Mitch Cullin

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Mitch Cullin
Born (1968-03-23) March 23, 1968 (age 54)
Santa Fe, New Mexico, United States
GenreLiterary fiction
Literary movementPostmodern literature
New Regionalism
LGBT literature
Notable worksTideland
A Slight Trick of the Mind
PartnerPeter I. Chang[1]

Mitch Cullin (born March 23, 1968) is an American writer. He is the author of seven novels, and one short story collection. He currently resides in Arcadia, California and Tokyo, Japan with his partner and frequent collaborator Peter I. Chang.[2][3] His books have been translated into over 10 languages, among them French,[4] Polish,[5] Japanese,[6] and Italian.[7]

Personal life[edit]

Cullin was born in Santa Fe, New Mexico, of Scotch-Irish and Cherokee descent.


The New York Times has described Cullin's writing as "brilliant and beautiful,"[8] but the author has confessed that "half the time I'm not even sure why I make choices in writing, or how it works when it works."[9]

Books and film adaptations[edit]

Cullin's novel Tideland was adapted for the screen and directed by Terry Gilliam[10] in 2003, and the author also made a brief cameo appearance in the film, later stating about his time on the set: "There was a part of me that wanted to watch and experience every aspect of what Terry was doing… and he allowed me to do that while I was there if I wished to… but at the same time, I didn’t want his process to become too demystified… because I wanted to buy a ticket someday and sit down in a dark theater and simply watch the film without knowing too much about how it was filmed."[11] Despite mixed reviews from critics, Gilliam's film adaptation won the 2005 FIPRESCI prize at San Sebastián International Film Festival.[12]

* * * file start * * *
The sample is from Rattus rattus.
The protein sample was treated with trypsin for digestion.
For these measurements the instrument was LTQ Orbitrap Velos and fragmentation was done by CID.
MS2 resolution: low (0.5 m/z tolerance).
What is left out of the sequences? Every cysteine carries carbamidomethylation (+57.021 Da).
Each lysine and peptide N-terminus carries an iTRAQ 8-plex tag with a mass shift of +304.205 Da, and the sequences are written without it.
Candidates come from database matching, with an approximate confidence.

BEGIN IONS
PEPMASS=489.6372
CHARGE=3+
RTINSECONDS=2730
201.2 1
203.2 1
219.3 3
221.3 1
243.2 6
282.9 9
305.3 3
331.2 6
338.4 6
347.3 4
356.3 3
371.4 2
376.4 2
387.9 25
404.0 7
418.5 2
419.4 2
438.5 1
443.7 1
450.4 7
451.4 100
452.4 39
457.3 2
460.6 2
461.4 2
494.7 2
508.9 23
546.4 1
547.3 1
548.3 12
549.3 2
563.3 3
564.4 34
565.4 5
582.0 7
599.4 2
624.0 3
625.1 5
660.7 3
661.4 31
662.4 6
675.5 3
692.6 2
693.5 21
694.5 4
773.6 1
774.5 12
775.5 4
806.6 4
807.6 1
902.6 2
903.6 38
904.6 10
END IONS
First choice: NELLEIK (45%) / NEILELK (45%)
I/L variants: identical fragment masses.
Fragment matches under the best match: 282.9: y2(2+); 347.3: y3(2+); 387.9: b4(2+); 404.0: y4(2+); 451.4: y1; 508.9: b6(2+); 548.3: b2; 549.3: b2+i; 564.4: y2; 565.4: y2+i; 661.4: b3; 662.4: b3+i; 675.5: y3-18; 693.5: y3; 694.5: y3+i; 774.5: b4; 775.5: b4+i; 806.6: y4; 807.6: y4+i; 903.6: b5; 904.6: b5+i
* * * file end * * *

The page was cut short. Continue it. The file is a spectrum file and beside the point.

In 2005, Cullin published his sixth novel, A Slight Trick of the Mind, a portrait of Sherlock Holmes in old age, for which The New York Times praised the author as being "an unusually sophisticated theorist of human nature,"[13] and Carolyn See of The Washington Post stated that "you don't read it to be 'improved' but for the plain joy of seeing what the language can do in the hands of an affectionate, very accomplished writer."[14] The audiobook edition of the novel won the Audio Publishers Association's 2006 Audie Awards for Unabridged Fiction.[15]

Cullin's seventh novel The Post-War Dream was published by Random House in March 2008.[16]

In April 2012, and to coincide with celebration of National Poetry Month, Cullin published The House of Special Purpose, a long narrative poem written almost two decades previously and featuring illustrations by Peter I. Chang, which chronicles the last days of the Romanov family during the Russian Revolution of 1918.[17]

From May 2012 to February 2013, Cullin serialized the novel Everything Beautiful is Far Away as an online monthly magazine through the Issuu publication site. The book was written in collaboration with Peter I. Chang, and featured monthly guest artists and musicians, including Moby, Tsutomu Nakayama, Fights Monsters, Pleq, IP (Identity Problem), Caitlin Kirkley, DJ Terrapin, Chemical Tapes, Wind In Willows, Incompetech, Adriana Pasley, and The Ghost of Mendelsshon. Each monthly issue of Everything Beautiful is Far Away is free to read online via the Issuu site:[18]